Disc One features the film itself, two short features, and a modest but potent slate of extras. In terms of presentation, Up looks simply gorgeous, offering remarkable clarity and vividness no matter what's up on the screen, while the audio is muscular without being overwhelming. Meanwhile, the two shorts – "Partly Cloudy," which was attached to theatrical prints of Up, and the interstitial "Dug's Special Mission" – offer further adventures for viewers to check out once they've cried their eyes out watching the movie itself.
Additionally, the two featurettes, "The Many Endings of Muntz" and "Adventure is Out There," showcase specific aspects of the creative process that will probably be of most interest or importance to viewers: the first examines the way the filmmakers came up with the "villain"'s comeuppance, and what other options were available; and the second follows the creators as they journey to South America to visit the real-life tepui mountains that gave them inspiration when conceiving the film's picturesque vistas.
The Cine-Explore commentary, however, is the most remarkable extra included on Disc One. In addition to revealing the basic production details and design structure of the film, co-directors Pete Docter and Bob Peterson examine the ins and outs of every single scene, talking about the way that little flourishes and plot points expand the scope of an entire relationship, or fit into the overall design of the film's look. Enhanced by storyboards, photographs and other research materials, this not only the best and probably most important bonus feature in the set, but it shows how and why Pixar's movies are so successful – namely by being careful, thorough, and thoughtful about every single aspect of what happens on screen.
On Disc Two, there are seven documentaries, one about each aspect of the cast and structure of the film. These include "Geriatric Hero," which looks back at the reason that Carl became the film's protagonist, and then gets inside how he was designed and created; "Canine Companions," which offers a biological, scientific, and finally emotional look at the way the filmmakers developed the humans' fur-covered counterparts; and "Russell: Wilderness Explorer," which not only offers footage of Jordan Nagai, the adorable little kid who provided the voice of Russell, but shows how Docter and co. got such a great performance out of him.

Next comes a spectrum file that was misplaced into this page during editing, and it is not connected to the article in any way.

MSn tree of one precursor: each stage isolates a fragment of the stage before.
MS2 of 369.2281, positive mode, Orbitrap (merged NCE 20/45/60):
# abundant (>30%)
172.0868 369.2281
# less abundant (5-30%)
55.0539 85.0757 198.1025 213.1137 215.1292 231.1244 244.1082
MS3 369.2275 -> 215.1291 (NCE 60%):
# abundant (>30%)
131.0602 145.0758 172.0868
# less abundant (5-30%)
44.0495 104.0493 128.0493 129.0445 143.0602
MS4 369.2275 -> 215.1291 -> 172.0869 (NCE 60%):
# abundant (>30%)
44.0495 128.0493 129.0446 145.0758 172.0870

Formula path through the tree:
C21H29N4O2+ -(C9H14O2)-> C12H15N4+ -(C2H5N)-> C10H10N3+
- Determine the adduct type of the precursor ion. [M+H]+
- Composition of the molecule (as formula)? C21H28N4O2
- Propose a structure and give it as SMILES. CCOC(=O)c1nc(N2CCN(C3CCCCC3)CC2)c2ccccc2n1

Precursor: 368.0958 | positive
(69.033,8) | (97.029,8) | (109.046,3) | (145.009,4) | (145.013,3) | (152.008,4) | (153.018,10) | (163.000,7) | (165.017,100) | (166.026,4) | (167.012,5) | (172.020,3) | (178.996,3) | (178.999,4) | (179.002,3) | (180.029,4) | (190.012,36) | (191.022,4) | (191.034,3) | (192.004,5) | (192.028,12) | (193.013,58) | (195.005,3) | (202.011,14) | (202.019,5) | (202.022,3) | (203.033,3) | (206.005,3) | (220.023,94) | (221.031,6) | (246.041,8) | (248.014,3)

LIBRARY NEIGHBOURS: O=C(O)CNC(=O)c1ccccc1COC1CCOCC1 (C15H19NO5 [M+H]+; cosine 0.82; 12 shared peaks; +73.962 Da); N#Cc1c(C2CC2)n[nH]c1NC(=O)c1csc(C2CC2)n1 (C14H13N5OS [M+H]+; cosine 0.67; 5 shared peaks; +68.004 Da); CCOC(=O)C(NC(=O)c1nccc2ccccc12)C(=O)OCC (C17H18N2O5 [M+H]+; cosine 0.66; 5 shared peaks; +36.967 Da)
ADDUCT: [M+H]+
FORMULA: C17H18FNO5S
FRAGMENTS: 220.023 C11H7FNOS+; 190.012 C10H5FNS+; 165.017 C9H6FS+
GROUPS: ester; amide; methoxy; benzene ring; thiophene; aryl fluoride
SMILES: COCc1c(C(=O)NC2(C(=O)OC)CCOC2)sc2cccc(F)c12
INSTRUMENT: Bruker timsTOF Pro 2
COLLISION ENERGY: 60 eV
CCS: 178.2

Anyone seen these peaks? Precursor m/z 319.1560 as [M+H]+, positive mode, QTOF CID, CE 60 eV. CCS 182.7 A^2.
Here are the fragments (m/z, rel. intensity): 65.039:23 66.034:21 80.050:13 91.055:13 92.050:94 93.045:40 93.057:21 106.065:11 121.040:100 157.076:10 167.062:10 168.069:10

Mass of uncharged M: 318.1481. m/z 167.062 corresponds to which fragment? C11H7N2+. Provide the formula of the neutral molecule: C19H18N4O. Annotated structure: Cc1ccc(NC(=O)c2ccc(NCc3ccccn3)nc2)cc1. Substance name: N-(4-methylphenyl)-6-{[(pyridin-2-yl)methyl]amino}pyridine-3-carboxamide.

Additionally, there's "Our Giant Flightless Friend, Kevin," which shows how the artist refined a limitless slate of ideas into the odd, ostrichlike creature that enchanted Russell (and us in the process); "Homemakers of Pixar," which chronicles the literal construction of Carl's house; "Balloons and Flight," about the airborne vehicles (and of course houses) that transported the characters to faraway lands; and finally, "Composing For Characters," which follows Michael Giacchino through the creation of his score for the film.
Each of these is fascinating, but all together, they offer an almost comprehensive look at the creation of the movie, not only because they show all of the background work and development time that audiences see on every making-of featurette they've ever seen, but because, again, the footage reveals how meticulous and personally-attached are each of the people who helped put the film together. It's precisely this approach which produces such a special moviegoing experience, one that engages and entertains and truly moves audiences.
Also on Disc Two is "Married Life," a storyboarded sequence that was originally intended to take the place of the silent introduction to Carl and Ellie's lifelong romance; while what's most interesting is what stayed the same, there are some terrific little jokes that were just as funny in rough form as if they'd been finished, and this offers additional dimensionality and evidence of the thoroughness of the filmmakers. And finally, there's the "Global Guardian Badge Game," which I admit is sucked at, but it's a fun little adventure hosted by Russell that kids will enjoy playing.
Unfortunately, calling this set a "Four Disc" collection is true only from a literal standpoint; while there are indeed four separate discs, Discs Three and Four are (respectively) a standard-definition copy of the film and a digital copy for computers. Neither of them have different or additional content that expands the material on the high-definition discs, although the SD DVD does feature some of the bonus material from them. While I respect the choice to include SD versions of the film as a forward-thinking effort to introduce HD content into homes, they don't serviceably expand the overall content of the collection, and are generally superfluous for anyone who already owns a Blu-ray player.
That said, Up's presentation and bonus content are not only otherwise commendable, but fully captivating and well worth adding to any DVD or Blu-ray collection. And ultimately, Up is just such a wonderful movie that even if it was alone it would probably still be a must-have release. But in this set, its home video release bridges the gap between standard and high-definition, delves into every aspect of the movie's making, and offers the best presentation of the movie you will possibly see on the small screen.